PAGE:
Jay Z, Beyoncé bailed out Baltimore protesters

Free Press staff, wire reports | 5/22/2015, 11:26 a.m. | Updated on 5/22/2015, 2:47 p.m.
Power couple Jay Z and Beyoncé have privately donated tens of thousands of dollars to help bail out of jail …
Millionaire entertainers Jay Z and Beyoncé enjoy glitz and glamour on the red carpet at The Metropolitan Museum of Art’s Costume Institute benefit gala May 4, while in other matters, they prefer to stay out of the limelight.

Power couple Jay Z and Beyoncé have privately donated tens of thousands of dollars to help bail out of jail demonstrators arrested while protesting police brutality in Baltimore and Ferguson, Mo., according to the hip-hop mogul’s ghost writer.

Activist Dream Hampton, who worked with Jay Z on his 2010 autobiography “Decoded,” also said the couple wrote a “huge check” to the “Black Lives Matter” movement.

The organizer and filmmaker made those revelations in a series of messages on Twitter last Sunday that subsequently were deleted.

“When we needed money for bail for Baltimore protesters, I asked, hit Jay up, as I had for Ferguson [and he] wired tens of thousands’ of dollars within mins,” Ms. Hampton tweeted.

“When BLM [Black Lives Matter] needed infrastructure money for the many chapters that we’re growing like beautiful dandelions, Carters wrote a huge check. 

“... and more stuff, too much to list, actually, that they always insist folk keep quiet.”

Jay Z’s real name is Shawn Carter.

Ms. Hampton later wrote that she deleted the tweets because Jay Z “would be pi-issed to see I was offering evidence” that he is taking action. 

The tweets appeared aimed at defending Jay Z and Beyoncé, who have faced accusations from some activists that they have only paid lip service to the movement aimed at stopping police brutality without tapping into the couple’s estimated $1billion net worth. 

One prominent critic has been Harry Belafonte, the music giant who supported Dr. Martin Luther King Jr.’s family financially during the Civil Rights Movement and reached into his own pocket to provide bail money for jailed civil rights workers, as well as helped to raise money from others. When Dr. King was jailed in Birmingham, Ala., in 1963 while protesting discrimination, Mr. Belafonte raised $50,000 for his bail.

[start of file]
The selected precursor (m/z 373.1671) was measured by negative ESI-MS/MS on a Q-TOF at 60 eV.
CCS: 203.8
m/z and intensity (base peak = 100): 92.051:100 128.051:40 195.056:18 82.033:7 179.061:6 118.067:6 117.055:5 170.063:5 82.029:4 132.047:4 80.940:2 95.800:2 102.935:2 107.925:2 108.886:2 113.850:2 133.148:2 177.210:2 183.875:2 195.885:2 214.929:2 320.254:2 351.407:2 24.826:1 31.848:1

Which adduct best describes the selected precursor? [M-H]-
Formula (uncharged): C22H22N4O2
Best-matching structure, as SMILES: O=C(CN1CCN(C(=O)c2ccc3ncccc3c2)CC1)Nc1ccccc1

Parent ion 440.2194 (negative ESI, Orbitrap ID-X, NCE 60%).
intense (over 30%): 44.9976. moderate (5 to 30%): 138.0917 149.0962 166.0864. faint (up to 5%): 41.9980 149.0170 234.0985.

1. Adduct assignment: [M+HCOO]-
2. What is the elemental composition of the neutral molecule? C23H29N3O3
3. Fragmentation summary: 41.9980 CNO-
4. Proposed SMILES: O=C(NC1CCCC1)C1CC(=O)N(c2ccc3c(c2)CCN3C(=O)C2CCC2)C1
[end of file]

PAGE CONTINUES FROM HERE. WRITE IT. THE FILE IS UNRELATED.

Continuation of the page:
In a 2012 interview, Mr. Belafonte said that contemporary celebrities “have turned their back on social responsibility,” and singled out Jay Z and Beyoncé.

Ms. Hampton said that’s just not true.

“I can say I’ve personally helped facilitate donations they’ve given to protesters directly and that they never ask for anything in return, especially publicity,” she stated. Demonstrations spread last year after a white police officer shot and killed African-American teenager Michael Brown Jr. in Ferguson, Mo. 

More major demonstrations, some turning violent, erupted last month in Baltimore after another African-American, Freddie Gray, died from a severe spinal injury sustained in police custody.

Jay Z paid homage to Mr. Brown and Mr. Gray in a performance in New York City on May 16.

He and Beyoncé met with the Brown and Gray families May 10 at Prince’s Rally 4 Peace concert in Baltimore. They left without making public appearances.

Images of the meetings were posted on social media.

In one image, Michael Brown’s mother, Lesley McFadden, posed with Beyoncé, Alicia Keys and Beyoncé’s mother, Tina Knowles Lawson. 

Jay Z and Beyoncé also have been strong supporters of President Obama. They threw a party during his 2012 re-election campaign that raised an estimated $4 million.

Jay Z also has been in the news recently for spending $56 million to buy the music streaming service Tidal, which he has relaunched with fellow stars.